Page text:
Sponging Ink Over WatercolorAfter letting the watercolor background dry, I decided that I wanted to build up more color so I sponged on some Pale Ocher and Emerald Green Ranger Archival inks.

Stamping Over Watercolor & InkI stamped my images (both courtesy of Annette at About Art Accents ) onto the dry background using Jet Black Ranger Archival ink.

Coloring Stamped Image

 

I then colored the flowers using a Ranger Inkssential white gel pen and added some hatching lines in the background areas of the image using a blue Zig Memory pigment ink pen. The background wasn’t blue enough for me, so I colored some blue over it with a blue Copic alcohol ink marker.

 

Sealing Tea Tin

While I don’t expect my tea tin to get really wet, being in the kitchen, it is possible that it could be picked up with wet hands or splashed with water, so I needed to protect the stamped and colored label. Before attaching it to the tin, I sprayed it with Krylon Crystal Clear sealant. Once thoroughly dry, I put my label onto the tin and I filled it with loose tea. I still have some tea bags in the other tin, so once I’ve finished them, I’ll create another stamped tea tin with that one.

How about you? Have you covered items with your own stamped layers to use around the house? What kinds of things have you covered in this way? Would you like to see an eArticle on this topic – embellishing objects around the house with a stamped layer?

Have fun! ~Nancie

tea tin alternate labelPS: Here is the same About Art Accents stamp colored a different way. This one is stamped in black and colored in with alcohol inks. This treatment gives it a completely different look.

 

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Nancie Waterman

Nancie Waterman created and self published Vamp Stamp News magazine for nearly twenty years. These days, Nancie creates and posts monthly eArticles on stamping topics on the Vamp Stamp News website (http://www.vampstampnews.com)

8 thoughts on “Stamped Tea Tin”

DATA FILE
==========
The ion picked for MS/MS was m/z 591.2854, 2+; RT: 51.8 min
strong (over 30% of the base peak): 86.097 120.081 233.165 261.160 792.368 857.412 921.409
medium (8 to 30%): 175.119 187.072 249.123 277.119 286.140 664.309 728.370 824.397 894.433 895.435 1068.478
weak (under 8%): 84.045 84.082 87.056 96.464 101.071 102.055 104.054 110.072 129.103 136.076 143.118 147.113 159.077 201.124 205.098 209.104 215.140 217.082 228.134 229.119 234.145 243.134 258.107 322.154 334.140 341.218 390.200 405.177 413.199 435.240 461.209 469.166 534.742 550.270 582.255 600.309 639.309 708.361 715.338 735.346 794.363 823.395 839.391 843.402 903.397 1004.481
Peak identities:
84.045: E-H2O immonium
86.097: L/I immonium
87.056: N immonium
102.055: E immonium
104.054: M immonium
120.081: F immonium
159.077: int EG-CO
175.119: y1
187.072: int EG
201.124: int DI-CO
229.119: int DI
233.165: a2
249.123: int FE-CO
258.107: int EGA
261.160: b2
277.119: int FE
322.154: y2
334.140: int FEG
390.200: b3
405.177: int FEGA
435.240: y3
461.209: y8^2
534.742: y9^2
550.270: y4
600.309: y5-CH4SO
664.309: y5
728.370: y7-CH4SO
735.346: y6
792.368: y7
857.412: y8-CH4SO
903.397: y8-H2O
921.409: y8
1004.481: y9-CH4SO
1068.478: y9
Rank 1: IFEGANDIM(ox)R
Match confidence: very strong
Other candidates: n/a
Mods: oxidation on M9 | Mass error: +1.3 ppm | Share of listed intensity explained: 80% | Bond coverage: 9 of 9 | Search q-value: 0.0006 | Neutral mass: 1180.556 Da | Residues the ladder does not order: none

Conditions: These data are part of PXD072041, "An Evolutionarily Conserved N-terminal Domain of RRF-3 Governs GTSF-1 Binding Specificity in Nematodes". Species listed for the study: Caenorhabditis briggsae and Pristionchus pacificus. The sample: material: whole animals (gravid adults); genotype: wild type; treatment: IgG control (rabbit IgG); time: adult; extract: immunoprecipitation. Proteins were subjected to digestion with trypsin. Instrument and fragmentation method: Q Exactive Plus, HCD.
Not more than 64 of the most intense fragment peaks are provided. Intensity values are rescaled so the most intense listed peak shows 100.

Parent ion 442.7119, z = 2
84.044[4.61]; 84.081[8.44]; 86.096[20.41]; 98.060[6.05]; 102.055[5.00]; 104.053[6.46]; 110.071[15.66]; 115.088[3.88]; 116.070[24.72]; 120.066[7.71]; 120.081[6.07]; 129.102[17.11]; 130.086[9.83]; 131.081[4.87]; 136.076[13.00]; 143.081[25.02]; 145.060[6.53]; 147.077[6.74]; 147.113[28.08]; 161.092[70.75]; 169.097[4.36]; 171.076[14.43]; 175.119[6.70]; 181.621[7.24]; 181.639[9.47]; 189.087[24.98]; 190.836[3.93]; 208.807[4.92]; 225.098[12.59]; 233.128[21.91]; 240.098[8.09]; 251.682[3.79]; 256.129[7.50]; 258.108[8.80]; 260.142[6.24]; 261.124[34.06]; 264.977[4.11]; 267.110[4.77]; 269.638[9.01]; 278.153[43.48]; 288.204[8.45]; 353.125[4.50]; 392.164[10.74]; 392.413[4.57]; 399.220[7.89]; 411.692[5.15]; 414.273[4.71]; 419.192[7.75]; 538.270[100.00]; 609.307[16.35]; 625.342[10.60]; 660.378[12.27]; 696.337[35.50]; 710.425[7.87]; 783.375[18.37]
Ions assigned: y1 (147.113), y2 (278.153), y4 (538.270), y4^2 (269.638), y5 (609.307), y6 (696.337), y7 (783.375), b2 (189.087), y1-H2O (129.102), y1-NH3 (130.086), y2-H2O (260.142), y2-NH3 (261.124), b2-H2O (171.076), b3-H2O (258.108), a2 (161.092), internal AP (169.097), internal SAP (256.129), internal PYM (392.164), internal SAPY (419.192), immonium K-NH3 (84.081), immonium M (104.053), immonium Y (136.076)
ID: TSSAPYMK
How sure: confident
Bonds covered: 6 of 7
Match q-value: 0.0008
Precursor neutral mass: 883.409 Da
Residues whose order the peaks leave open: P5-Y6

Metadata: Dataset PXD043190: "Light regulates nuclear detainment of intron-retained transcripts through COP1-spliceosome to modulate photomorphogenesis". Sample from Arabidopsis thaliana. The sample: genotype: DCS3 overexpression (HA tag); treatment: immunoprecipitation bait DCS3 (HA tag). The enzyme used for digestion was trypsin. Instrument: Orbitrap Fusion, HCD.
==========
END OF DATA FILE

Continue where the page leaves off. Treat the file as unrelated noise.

1. This is gorgeous and would make a nice gift for a tea lover. I didn’t see anyplace to sigh up to be a follower. Do you have that feature on your blog?

    1. Hi Kathy, Thanks! Yes, if you look over in the right column, you can either use the RSS Links option to add this blog to an RSS feed or you can use the “Subscribe to Blog Via Email” option by entering your email address in the box there and clicking on the Subscribe button. ~Nancie

  2. Wonderful idea could use a lot of spin offs for storage containers. I have large nut containers I saved and they would work well this way also.

    1. Hi Emilie, Yes, I think you are right. My family goes through an unbelievable number of trail mix containers (the big trail mix plastic jars that Target sells) and I always hate having to recycle them. I’ve used two of them to hold my kitchen utensils (spoons, spatulas, etc) on the kitchen counter but I must admit that I haven’t replaced the labels with something stamped yet. I think I definitely will. It’s such an easy project because you can do the stamping on a flat surface and then stick it on! ~Nancie

  3. Your blog is looking good, Nancie; happy to see you venture into blogland and will be following you. Always loved my Vampstampnews mag. The stamped tea tin is gorgeous; must try this, too.

    1. Hi Linda, Thanks! I’m so glad you like it (the blog and the tin! : ) I’m enjoying the blogging. I’ve always tended to spend most of my stamping time experimenting with techniques so that I have piles of technique bits, odd stamped images and half-finished cards. The blog is encouraging me to actually turn my bits into more finished projects! ~Nancie